In the object-oriented model of Visual LANSA there is an important distinction between a component and an instance of a component.
When you include a component in a form, you do not include the actual component, only an instance of it. The component serves as a model for the instance: all instances of a component have the same properties, events and methods as the component. However, you can change property values and create event routines for a specific instance. When you do so the component itself remains unchanged.
Let's use the push button component as an example. Every time you drag a button to a form, it will have the same:
You then modify some of the properties, usually at least the caption (for example OK), and you write logic in the Click event of the button.
So every instance of a button in your application shares the characteristics of a button component but has its own individual character as well.
The same happens when you drag fields to a form. However, most often you use the instance of a field as such without changing it in any way.
Similarly, instances of a form can be included in another form. For example you might create a standard form used by many applications. To use this form in an application you include it in the application's main form (owner form). The included form is an instance of the standard form. You can modify the properties of the instance, for example its height and width or its caption, but the standard form does not change.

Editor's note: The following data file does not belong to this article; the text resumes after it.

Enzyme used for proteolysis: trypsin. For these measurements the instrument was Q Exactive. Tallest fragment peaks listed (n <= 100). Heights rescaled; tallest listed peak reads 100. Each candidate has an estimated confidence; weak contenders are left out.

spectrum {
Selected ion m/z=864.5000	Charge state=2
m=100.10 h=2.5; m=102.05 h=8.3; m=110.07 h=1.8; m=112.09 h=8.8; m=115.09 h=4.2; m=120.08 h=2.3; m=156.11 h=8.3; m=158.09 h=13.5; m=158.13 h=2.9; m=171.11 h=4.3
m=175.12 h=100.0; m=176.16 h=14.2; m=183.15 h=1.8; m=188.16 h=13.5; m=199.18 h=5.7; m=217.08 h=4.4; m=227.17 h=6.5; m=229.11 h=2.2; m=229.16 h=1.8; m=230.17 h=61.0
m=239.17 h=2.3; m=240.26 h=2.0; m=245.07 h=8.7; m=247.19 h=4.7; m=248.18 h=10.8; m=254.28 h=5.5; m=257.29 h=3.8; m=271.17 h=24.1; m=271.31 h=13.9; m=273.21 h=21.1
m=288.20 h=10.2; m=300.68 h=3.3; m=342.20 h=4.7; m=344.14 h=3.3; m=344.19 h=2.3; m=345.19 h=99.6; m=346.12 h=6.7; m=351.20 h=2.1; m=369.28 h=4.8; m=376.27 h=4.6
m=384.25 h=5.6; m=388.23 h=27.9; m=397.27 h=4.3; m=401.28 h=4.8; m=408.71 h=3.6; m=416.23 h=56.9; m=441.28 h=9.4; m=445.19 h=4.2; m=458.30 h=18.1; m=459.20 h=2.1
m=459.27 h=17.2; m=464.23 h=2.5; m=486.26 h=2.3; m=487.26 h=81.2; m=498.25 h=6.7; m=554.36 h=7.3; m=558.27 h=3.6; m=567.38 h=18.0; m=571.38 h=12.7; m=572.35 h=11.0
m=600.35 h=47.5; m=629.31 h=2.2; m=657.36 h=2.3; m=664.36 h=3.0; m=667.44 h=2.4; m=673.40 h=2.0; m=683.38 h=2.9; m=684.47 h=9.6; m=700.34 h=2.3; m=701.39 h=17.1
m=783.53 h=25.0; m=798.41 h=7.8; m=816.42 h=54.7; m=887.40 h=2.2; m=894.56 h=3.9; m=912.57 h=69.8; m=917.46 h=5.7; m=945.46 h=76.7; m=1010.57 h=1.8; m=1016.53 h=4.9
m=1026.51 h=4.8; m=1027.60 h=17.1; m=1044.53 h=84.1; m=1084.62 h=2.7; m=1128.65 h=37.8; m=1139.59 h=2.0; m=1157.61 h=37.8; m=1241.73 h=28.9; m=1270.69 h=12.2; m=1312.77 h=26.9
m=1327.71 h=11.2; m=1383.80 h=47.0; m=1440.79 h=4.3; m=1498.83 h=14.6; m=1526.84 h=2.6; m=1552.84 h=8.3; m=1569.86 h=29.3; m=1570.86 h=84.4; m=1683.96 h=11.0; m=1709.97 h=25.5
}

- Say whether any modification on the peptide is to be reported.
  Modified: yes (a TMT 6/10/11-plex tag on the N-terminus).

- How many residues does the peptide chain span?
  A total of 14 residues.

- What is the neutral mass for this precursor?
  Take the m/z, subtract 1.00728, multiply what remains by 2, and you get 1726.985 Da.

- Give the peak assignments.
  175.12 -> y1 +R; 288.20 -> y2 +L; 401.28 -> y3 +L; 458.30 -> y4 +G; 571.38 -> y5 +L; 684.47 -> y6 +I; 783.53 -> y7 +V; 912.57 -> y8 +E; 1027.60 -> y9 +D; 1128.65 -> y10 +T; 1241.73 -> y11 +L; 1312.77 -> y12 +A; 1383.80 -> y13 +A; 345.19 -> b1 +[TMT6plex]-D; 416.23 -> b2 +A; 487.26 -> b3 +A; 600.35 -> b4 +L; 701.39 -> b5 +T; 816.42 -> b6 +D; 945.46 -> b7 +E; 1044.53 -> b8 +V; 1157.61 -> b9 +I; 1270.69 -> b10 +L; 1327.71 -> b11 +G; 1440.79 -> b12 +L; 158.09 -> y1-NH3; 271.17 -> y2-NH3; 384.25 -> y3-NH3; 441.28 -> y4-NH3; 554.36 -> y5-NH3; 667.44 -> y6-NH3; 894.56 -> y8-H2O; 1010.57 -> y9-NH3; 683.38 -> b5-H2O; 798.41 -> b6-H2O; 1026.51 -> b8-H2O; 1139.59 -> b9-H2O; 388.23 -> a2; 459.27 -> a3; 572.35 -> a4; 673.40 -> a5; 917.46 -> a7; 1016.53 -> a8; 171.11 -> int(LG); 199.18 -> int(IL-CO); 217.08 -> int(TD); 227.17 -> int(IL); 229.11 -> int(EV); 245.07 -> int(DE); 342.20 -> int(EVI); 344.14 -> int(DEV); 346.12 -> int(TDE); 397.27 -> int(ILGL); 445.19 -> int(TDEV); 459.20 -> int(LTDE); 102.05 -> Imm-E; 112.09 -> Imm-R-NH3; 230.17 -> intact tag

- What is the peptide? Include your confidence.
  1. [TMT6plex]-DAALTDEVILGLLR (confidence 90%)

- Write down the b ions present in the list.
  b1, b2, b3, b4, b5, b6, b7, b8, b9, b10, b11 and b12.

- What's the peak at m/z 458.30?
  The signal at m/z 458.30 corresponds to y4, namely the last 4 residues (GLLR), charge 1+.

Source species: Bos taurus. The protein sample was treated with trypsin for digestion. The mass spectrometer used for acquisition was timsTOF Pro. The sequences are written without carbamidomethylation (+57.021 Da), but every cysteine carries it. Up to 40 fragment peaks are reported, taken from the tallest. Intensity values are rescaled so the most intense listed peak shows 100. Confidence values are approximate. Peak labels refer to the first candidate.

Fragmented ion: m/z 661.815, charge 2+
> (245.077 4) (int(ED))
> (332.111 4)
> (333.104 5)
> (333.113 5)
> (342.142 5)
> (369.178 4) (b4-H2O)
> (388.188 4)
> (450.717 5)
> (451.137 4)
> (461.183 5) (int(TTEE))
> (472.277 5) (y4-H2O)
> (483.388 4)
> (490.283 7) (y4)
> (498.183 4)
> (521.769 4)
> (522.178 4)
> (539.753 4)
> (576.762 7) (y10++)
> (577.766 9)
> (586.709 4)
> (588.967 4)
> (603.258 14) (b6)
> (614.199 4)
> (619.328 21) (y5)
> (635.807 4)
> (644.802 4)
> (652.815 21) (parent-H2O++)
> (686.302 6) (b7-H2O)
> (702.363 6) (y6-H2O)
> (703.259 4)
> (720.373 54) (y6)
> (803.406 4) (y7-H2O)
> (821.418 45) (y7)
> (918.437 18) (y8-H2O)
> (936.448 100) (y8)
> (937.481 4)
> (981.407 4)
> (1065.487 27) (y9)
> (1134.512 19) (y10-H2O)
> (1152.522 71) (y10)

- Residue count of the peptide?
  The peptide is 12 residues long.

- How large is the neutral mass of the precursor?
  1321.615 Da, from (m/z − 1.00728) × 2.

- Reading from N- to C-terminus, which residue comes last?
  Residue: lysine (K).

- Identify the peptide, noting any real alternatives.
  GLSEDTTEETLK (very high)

You Can Have Multiple Instances of a Component on the Same Form
In the case of controls, you often have several instances of a component on the same form, for example push-buttons, check boxes or tab sheets. The instances have different names. For example two push-buttons on the same form are named #PHBN_1 and #PHBN_2 by default.
You can also include multiple instances of a field on the same form, but there is seldom reason to do so.
You include several instances of a form in an owner form when you want to be able to display several identical windows simultaneously. For example you might want your application to have more than one window showing employee details open at the same time. In this case you include several instances of the form on the owner form.
Changing the Component
You can change the component definition of a field or a form. You cannot change the definitions of controls (for example buttons, lists, tab sheets). They are predefined.
When you change the definition of a field or a form, their instances also change, except for cases where the instance specifically overrides the change.
For example when you change the description of the field in the field definition, the descriptions of all the instances of the field on all forms are changed. So the instance is not just a copy, it is actively linked to the component.
The description would remain unchanged only if in your application you had specified to use a caption which was specific to the instance.
Similarly, when you change the definition of a form, for example its caption, the caption of all its instances is changed. Again, this does not happen if an instance has an overriding caption.